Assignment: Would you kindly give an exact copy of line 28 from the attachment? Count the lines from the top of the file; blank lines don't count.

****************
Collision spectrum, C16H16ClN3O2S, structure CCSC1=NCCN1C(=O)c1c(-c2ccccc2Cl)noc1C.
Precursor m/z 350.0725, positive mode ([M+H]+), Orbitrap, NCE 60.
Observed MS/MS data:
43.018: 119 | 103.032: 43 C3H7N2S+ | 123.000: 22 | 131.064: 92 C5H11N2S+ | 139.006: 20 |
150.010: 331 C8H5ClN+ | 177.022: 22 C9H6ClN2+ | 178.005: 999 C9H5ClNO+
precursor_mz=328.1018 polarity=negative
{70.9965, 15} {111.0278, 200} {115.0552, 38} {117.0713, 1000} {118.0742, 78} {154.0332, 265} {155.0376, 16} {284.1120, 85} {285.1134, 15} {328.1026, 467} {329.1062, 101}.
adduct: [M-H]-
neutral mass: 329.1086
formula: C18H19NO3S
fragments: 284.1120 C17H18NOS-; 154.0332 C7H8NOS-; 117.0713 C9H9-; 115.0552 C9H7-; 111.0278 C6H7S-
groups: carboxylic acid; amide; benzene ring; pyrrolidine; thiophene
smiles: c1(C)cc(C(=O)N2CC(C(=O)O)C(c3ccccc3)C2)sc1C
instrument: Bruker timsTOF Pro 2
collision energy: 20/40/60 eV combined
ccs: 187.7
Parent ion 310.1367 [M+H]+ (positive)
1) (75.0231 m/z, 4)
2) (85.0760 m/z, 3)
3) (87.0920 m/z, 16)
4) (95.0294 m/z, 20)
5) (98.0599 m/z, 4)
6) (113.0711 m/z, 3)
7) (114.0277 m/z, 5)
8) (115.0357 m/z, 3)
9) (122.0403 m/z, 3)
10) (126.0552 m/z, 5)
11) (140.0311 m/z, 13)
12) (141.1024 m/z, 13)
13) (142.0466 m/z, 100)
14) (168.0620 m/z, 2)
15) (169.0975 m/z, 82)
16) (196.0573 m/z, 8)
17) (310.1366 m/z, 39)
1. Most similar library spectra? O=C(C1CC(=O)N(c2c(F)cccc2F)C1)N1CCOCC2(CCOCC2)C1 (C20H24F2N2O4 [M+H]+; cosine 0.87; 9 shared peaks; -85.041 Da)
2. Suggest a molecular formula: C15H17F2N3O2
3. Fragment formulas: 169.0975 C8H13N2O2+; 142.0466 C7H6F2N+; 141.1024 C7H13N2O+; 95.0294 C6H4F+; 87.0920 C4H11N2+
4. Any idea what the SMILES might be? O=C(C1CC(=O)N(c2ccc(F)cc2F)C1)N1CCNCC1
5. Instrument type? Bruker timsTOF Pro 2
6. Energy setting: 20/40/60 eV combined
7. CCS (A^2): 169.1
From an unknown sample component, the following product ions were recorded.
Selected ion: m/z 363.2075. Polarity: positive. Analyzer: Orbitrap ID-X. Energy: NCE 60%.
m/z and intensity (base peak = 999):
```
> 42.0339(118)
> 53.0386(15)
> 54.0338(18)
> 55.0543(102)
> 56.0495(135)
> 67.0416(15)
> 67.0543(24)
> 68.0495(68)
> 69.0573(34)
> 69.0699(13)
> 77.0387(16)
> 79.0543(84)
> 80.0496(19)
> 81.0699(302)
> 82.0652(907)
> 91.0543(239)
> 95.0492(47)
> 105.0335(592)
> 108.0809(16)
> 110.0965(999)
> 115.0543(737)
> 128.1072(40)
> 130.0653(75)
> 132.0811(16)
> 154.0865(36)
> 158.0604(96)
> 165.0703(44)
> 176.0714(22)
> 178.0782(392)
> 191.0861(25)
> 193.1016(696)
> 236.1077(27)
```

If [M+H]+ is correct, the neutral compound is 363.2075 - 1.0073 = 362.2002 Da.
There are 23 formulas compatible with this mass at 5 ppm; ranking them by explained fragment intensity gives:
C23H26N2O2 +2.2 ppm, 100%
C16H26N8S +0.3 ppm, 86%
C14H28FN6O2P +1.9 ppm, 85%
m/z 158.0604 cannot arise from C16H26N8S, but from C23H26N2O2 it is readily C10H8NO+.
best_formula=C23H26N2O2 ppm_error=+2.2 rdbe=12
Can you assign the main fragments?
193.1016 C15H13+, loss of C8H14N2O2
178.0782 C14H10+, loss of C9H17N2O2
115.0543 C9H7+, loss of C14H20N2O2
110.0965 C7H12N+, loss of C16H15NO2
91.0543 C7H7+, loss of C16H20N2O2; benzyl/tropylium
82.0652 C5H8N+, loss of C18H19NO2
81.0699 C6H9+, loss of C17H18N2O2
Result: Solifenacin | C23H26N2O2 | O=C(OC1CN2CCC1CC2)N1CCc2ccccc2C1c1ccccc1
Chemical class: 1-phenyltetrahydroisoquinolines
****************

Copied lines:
11) (140.0311 m/z, 13)